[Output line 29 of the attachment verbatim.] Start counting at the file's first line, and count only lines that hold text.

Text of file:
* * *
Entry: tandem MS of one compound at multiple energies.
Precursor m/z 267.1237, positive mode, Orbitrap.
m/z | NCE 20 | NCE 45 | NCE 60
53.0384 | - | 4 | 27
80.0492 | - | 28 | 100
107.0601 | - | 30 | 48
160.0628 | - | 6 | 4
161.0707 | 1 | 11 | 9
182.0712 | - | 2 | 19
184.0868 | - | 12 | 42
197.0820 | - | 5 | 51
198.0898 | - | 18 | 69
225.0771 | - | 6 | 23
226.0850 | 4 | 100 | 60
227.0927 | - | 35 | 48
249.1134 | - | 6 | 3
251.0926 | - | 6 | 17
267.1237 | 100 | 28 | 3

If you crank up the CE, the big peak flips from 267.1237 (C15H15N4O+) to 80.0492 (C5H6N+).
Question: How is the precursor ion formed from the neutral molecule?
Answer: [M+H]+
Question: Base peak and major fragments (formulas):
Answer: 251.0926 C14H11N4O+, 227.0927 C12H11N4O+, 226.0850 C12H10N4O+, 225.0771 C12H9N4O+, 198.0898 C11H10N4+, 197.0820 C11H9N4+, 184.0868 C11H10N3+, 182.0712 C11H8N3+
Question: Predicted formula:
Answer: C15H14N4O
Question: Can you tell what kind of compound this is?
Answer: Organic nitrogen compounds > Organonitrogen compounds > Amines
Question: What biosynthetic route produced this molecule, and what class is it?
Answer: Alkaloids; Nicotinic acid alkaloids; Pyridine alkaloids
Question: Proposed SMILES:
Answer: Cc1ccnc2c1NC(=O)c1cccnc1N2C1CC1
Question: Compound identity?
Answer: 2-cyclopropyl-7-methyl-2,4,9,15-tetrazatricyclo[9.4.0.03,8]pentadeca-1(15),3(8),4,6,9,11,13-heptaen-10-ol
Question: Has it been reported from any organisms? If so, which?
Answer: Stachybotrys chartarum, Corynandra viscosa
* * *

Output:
Answer: Alkaloids; Nicotinic acid alkaloids; Pyridine alkaloids